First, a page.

Spin While you Cook : Delicious One-Pot Meals

Cook While you Spin : Delicious One-Pot Meals

by Terri Peña

While I enjoy grilling, and eating light, fresh from the garden salads, the grey days of fall and the dark days of winter are made more pleasurable by soups, stews, and braises. In the past, all of my braising had been done on the stove top. This technique produces tasty results, but requires more fussing than oven braising. When you have a long session of spinning, or handwork planned, you do not want to get up and check the pot every 15 minutes. There is one piece of equipment needed for oven braising, the dutch or french oven.

Just what is the difference between a dutch or french oven, and what makes them so special?

All of my life I have been calling my big round pot a dutch oven, it is after all dutch oven shaped, but it is not a dutch oven. Both French and Dutch ovens are large cast iron pots with thick sides, bottoms, and tight fitting lids. Both pots can be used on the stove, or in the oven. The Dutch version is plain cast iron, while the French version is enameled cast iron.

Dutch and French ovens come in many sizes and price points. Le Crueset and Staub are beautiful, will last a lifetime, and have price tags to match. If your bank account is feeling a little fat you can not go wrong. costco.com sells a vey nice french oven, actually made in France, for less than $100. Camping stores often carry dutch ovens around $50, and kitchen stores and department stores all seem to have one or two choices available.

Price is not the only consideration when choosing a pot for your house, size is also important.

Think about the volume of food you cook at once when deciding which pot to bring home. Make sure the lid is heavy and fits tightly, and that the pot and lid can be used both on the stove and in the oven. Dutch or French is purely an aesthetic choice, it is up to you.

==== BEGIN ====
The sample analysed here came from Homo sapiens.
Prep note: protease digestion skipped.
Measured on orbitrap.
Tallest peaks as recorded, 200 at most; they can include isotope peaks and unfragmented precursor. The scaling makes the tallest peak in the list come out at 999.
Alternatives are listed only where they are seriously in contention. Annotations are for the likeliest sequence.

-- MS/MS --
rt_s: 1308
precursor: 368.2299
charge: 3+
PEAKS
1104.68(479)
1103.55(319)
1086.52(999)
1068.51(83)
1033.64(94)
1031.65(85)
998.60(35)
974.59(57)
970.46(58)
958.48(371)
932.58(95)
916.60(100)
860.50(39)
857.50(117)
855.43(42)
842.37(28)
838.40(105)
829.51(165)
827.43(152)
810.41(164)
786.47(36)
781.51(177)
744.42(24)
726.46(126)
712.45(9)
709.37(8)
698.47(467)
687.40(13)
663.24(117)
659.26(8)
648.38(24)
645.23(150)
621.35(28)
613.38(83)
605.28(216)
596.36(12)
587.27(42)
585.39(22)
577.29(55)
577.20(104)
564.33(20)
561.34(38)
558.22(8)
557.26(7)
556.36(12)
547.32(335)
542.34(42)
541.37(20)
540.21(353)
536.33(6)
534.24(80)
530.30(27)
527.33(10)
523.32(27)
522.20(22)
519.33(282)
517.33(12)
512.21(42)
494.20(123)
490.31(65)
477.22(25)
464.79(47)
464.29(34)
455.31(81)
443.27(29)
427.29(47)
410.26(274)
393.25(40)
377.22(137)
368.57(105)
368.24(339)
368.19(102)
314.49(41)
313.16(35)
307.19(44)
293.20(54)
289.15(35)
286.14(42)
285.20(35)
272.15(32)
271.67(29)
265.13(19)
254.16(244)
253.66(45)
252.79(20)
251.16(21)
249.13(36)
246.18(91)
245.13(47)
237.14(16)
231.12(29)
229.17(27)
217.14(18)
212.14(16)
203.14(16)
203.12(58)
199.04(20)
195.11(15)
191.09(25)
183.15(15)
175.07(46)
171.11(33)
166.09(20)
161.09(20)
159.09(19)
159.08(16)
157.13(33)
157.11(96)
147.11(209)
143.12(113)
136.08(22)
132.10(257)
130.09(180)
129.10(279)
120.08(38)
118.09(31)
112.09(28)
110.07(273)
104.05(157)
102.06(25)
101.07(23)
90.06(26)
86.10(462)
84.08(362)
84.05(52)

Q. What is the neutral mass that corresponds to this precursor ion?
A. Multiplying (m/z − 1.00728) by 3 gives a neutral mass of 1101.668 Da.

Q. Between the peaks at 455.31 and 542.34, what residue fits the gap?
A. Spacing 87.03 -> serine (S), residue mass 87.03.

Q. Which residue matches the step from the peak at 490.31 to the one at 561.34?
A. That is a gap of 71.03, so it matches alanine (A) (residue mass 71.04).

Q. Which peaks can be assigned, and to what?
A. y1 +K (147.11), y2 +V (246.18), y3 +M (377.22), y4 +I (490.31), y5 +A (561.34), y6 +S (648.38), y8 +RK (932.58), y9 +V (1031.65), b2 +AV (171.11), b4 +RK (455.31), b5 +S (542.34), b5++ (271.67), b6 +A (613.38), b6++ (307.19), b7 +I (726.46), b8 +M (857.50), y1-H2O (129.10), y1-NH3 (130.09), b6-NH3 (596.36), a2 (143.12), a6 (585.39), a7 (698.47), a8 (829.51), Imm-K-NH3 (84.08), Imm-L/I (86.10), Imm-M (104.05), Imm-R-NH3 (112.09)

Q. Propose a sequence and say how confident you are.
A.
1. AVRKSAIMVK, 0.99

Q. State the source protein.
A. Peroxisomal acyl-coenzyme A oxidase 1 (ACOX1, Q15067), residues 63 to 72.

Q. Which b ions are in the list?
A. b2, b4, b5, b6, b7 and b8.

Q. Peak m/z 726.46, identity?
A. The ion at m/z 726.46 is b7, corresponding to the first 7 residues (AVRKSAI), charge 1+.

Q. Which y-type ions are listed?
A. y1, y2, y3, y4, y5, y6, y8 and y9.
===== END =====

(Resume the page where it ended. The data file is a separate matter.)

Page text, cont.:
Braising is a method of cooking that requires very little minding, and produces dishes that have everyone around the table saying MMM, and thinking you are some sort of cooking genius.

Once you have your pot in hand there are really only four steps to braising anything.

1. Sear the meat. On all sides, and season with salt and pepper. Once seared, remove from the pot and set aside.
2. Sauté your aromatics. Think onions carrots, garlic…
3. Deglaze the pot. Using wine, stock, or broth, scraping up any browned bits stuck to the bottom of the pot.
4. Return the meat to the pot, add liquid to about 3/4 of the way up the side of the meat, cover, and slide it into the oven.

With those four steps you can make an unlimited number of main dishes using the type of meat and flavors that you love. If you would like to add vegetables to the pot to serve along with the meat, just add them to the pot 45 minutes before you plan to eat.

I will get you started with two recipes, one for short ribs, and one for chicken. After a few minutes of attention up front you can pick up your knitting and relax while the house fills with a delicious aroma.

Braised Chicken with Bacon and Apples
Apples are a sure sign of fall, and are delicious when paired with chicken and used in a braise.

Brown the chicken on the stove top well, it is not going to get the deep brown that comes from roasting in an oven. Braising a whole chicken is nice for presentation, but using cut pieces of chicken will work well too.

Braised Chicken with Bacon and Apples
Author: 
Recipe type: main course
 
Ingredients
  • 2 tablespoons butter, divided
  • 3 - 4 pound whole chicken, or enough pieces for your family
  • 8 ounces bacon, either slab or strips, cut into 1 inch pieces
  • 1 large onion, sliced
  • ½ cup hard apple cider or apple juice
  • 2 bay leaves
  • 3 apples, sliced
  • ¾ cup heavy cream
  • 1 tablespoon dijon mustard
  • Preheat oven to 325F.
Instructions
  1. Melt 1 tablespoon of butter in a french oven, then add the chicken and brown on all sides. Once brown, remove chicken to large
  2. platter and set aside.
  3. Add the bacon to the french oven and cook until crispy, then add the onions and cook just until they are covered with fat.
  4. Put the chicken on top of the bacon and onions, add hard cider or juice and bring to a boil. Take the pan off the heat, add bay
  5. leaves, cover, and slide it into the oven.
  6. Bake for 1½ hours or until the juices from the chicken are clear when pierced at the thickest parts.
  7. While the chicken is in the oven, prepare the apples by sautéing them in 1 tablespoon butter until they are tender, but not
  8. mushy.
  9. When the chicken is done, remove it from the pan, and bring the liquid to a boil. Once boiling, add the cream, and the mustard,
  10. and continue to cook until reduced to a sauce that coats the back of a spoon.

Serve with a simple green vegetable, and biscuits to soak up all that glorious sauce.

 

Another recipe :  Braised Short Ribs with Vegetables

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